The district court acknowledged that Gallagher’s interpretation is “appealing in its simplicity,” but concluded that such an interpretation “makes little sense when viewed in the context of the statutory scheme.” The court also determined that Gallagher’s position is “at odds with the limited legislative history behind the Water Quality Act of 1987,” which amended the CWA.
On this point, the court reasoned:
“A major goal of the legislation was to substantially reduce stormwater-related permit applications by limiting the description of point sources required to obtain permits. But if every discharge of stormwater containing pollutants was ineligible for the permit exemption because … the discharge was not ‘composed entirely of stormwater,’ the legislation would do no such thing. … It is hard to imagine legislators defining ‘discharges composed entirely of stormwater’ as ‘stormwater, not pollutants,’ when doing so would have undermined a major purpose of the relevant provision.”
The district court thus held that an otherwise exempt operator of a small MS4 is not required to obtain a permit, where its MS4 “discharges pollutants collected and conveyed solely as an incident to the collection and conveyance of stormwater.”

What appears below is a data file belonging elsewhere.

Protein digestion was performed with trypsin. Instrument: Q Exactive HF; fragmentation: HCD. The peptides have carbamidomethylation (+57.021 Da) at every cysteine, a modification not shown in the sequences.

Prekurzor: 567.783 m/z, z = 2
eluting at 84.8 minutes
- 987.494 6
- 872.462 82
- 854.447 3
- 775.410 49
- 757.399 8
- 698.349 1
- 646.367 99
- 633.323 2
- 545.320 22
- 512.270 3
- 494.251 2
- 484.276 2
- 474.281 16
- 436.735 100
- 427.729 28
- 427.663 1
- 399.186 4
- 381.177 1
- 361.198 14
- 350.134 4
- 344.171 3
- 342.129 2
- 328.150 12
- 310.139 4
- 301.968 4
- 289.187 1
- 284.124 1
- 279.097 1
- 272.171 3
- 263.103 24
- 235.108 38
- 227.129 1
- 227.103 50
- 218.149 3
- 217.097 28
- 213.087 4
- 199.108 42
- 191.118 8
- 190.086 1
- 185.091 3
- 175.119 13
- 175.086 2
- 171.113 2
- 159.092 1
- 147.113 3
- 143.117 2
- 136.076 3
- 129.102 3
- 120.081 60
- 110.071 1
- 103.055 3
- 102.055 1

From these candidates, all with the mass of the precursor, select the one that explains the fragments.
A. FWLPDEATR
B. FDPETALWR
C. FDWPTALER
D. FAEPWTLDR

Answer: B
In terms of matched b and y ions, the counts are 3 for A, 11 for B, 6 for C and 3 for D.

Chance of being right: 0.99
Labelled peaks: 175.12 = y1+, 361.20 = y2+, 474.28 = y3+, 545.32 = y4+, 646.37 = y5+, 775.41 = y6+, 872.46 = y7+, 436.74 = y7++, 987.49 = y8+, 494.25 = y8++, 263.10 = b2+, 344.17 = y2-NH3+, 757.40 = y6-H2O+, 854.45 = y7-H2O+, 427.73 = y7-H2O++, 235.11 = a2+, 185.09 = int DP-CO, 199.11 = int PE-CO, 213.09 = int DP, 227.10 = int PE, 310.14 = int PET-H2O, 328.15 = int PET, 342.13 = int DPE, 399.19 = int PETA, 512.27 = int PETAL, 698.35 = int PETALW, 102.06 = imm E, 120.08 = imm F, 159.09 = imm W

While still in its infancy, it stands to reason that Gallagher will have far-reaching consequences in the Third Circuit and beyond. This is because the universe of small MS4s includes every MS4 in the United States except the approximately 900 medium and large MS4s. Thus, assuming that future courts adopt Gallagher‘s holding, the decision will insulate the vast majority of municipalities from liability under the CWA, where, as in Gallagher, a plaintiff institutes a citizen suit against the municipality for damages resulting from stormwater runoff. Gallagher therefore could represent a majority victory for municipalities nationwide.
Paul J. Bruder Jr. is a partner at Rhoads & Sinon and serves as the chair of the firm’s environmental law and natural resources practice group.
Casey A. Coyle is an associate at the firm, a member of its appellate, business litigation, environmental law and natural resources practice groups, and former law clerk to Pennsylvania Supreme Court Justice Thomas G. Saylor.